'Designer' pectins to shine in food ingredients future

By Stephen Daniells

- Last updated on GMT

Related tags Pectin Sugar beet

Increased understanding of pectins, a major component of plant cell
walls, is opening the door to novel applications, as well driving
research into new sources, says a new review.

"More and more consumers leave many aspects of the preparation of daily meals to the food industry,"​ wrote lead author William Willats from the University of Copenhagen. "This creates an increasing demand for functional ingredients with superior properties in the production of foodsand designer pectins are expected to play an important role in this future."

The ingredient, with worldwide production estimated at 35,000 tonnes a year, is currently widely used as gelling agents in jams, confectionary, and bakery fillings, and stabilisers in yoghurts and milk drinks.

The functionality of the pectin is dictated by the chemical fine structure, and the majority of the pectins used currently come from citrus peel and apple pomace. Other sources of the ingredient have remained largely unexploited because of certain undesirable structural properties.

But advances into the structure and functionality of pectins, said Willats and his co-authors Paul Knox from the University of Leeds and Dalgaard Mikkelsen from Danisco Biotechnology, could open the door to designer pectins from different sources with tailored functionalities.

"This can be achieved to some extent by the rational modification of extracted pectin by chemical or enzymatic treatment. A more ambitious goal is to modify pectin structure within plants before extraction,"​ wrote the authors in the journal Trends in Food Science & Technology​ (Vol. 17, pp. 97-104).

The chemical and enzymatic modification of the pectins occurs after extraction from the plant, and the most industrially important pectinolytic enzymes coming from bacterial sources. This approach has enabled scientists to tailor the pectin according to the required functionality.

"This is illustrated by the recent development of specialised pectin for acidified milk drink stabilization,"​ said the researchers. "A variety of pectins that had been digested with pectin methyl-esterases from plant, bacterial and fungal sources were tested with the aim for producing a pectin with the greatest stabilisation capacity at the lowest concentration. Lime pectin with long contiguous stretches of un-esterfied galacturonic acid residues was significantly more effective at preventing sediment than a range of other pectins."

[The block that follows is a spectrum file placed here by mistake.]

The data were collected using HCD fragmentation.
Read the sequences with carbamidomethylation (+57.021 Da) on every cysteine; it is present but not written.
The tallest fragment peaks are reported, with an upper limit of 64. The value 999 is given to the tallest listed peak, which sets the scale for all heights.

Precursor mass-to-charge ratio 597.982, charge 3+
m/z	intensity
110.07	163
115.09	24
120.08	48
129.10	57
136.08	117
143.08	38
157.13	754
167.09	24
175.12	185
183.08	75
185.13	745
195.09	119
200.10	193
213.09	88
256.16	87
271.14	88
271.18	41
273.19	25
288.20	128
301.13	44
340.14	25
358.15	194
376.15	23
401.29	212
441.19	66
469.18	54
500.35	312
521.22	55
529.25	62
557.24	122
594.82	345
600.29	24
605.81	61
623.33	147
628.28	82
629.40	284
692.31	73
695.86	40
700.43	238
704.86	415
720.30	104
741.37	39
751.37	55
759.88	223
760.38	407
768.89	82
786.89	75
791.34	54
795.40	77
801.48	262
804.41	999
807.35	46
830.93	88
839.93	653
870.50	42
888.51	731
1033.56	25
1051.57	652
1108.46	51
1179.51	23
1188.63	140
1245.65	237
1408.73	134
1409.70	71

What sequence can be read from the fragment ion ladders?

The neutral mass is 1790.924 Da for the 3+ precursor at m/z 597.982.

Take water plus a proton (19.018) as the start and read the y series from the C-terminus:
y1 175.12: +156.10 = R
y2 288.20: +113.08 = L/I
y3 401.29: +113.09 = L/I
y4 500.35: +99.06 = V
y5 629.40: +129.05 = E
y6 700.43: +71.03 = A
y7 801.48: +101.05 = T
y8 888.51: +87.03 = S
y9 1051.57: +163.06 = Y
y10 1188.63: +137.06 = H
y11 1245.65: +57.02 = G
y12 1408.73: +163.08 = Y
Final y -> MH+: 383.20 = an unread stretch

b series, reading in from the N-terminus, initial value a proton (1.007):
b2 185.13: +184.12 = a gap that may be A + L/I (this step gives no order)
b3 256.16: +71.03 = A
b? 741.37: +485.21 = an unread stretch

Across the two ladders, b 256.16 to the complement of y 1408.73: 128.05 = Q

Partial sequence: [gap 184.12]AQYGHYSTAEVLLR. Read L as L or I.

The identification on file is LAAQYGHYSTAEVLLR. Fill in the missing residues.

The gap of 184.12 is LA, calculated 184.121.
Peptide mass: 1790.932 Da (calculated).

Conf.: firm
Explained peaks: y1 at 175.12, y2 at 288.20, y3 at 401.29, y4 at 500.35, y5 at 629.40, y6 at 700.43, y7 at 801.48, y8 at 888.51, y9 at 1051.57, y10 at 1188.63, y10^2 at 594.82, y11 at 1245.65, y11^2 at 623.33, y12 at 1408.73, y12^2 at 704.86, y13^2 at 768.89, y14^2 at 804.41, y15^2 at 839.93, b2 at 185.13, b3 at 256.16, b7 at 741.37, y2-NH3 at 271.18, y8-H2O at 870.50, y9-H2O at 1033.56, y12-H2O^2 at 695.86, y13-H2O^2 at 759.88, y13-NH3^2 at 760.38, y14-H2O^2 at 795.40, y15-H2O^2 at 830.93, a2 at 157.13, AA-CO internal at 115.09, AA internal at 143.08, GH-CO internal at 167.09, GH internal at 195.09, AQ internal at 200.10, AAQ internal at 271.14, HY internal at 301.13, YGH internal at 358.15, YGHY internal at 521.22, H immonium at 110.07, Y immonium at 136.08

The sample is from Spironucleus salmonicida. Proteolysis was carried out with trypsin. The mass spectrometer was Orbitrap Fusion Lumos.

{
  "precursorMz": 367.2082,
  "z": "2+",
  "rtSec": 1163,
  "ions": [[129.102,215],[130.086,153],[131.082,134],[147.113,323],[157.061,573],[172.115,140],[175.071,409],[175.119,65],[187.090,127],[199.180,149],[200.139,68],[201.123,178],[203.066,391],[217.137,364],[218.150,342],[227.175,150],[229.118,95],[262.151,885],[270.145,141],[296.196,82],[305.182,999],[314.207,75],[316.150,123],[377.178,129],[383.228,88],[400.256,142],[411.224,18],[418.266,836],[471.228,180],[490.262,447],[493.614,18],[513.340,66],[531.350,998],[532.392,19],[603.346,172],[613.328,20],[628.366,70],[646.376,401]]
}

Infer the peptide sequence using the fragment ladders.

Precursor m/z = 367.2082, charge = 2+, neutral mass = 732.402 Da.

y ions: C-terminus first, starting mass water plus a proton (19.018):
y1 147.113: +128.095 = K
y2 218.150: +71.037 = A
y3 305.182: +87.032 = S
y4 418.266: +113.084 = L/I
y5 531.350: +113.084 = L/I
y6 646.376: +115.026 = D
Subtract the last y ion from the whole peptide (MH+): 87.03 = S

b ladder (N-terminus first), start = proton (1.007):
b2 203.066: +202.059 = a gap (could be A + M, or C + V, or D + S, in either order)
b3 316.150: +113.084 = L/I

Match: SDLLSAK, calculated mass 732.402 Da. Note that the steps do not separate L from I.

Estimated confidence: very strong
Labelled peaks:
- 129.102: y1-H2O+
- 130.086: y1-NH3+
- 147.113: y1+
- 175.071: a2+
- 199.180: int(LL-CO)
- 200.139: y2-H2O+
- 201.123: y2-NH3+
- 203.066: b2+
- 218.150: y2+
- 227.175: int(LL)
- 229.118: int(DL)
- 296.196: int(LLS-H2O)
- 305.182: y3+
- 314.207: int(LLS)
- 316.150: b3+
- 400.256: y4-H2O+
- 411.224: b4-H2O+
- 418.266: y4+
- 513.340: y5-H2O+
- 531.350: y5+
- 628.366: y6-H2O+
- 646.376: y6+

Another area beginning to be explored is the transgenic approach which would allow scientists to manipulate the structure of the pectin in planta​. By manipulating the expression of certain genes in specific plants, plant scientists should be able to control pectin functionalities and quality in the plants even before extraction begins, said the reviewers.

Moreover, progress has already been made with several studies reportedly showing that the activity of certain enzymes in the plants can be affected using an 'antisense' approach, while others have reported that it is possible to genetically modify the side chains of the pectins.

An example of study in this area in the European Framework V programme, EuroPectin, said Willats, which aimed to improve sugar beet pectin by manipulating genes.

"Sugar beet pulp is potentially an abundant and low cost source of pectin, but is rarely utilised because its high degree of acetylation adversely affects functionality. However, identification and characterisation of plant acetyl-transferases and esterases may in the future lead to production of pectin with improved functionality from transgenic sugar beet,"​ they said.

The major non-technical challenge in this area however remains public concerns about food and ingredients from transgenic sources, especially in Europe and most notably in the UK.

Whether the future involves chemical and enzymatic approaches or the in planta​ GM approach, the recent advances could expand the source of pectins to a wider range of inexpensive, readily available and sustainable plants.

While predicting that better understanding of the pectins could lead to novel applications the authors could not predict where and how these applications may arise.

"Pectin producers now have the knowledge and technology to manipulate pectin at all stages of the production process and in the forthcoming years it is likely that pectin with new and improved functionalities will be produced,"​ concluded the researchers.

"However, it will be important that these advances are carefully managed, and that pectin maintains its deserved reputation as a 'natural' product."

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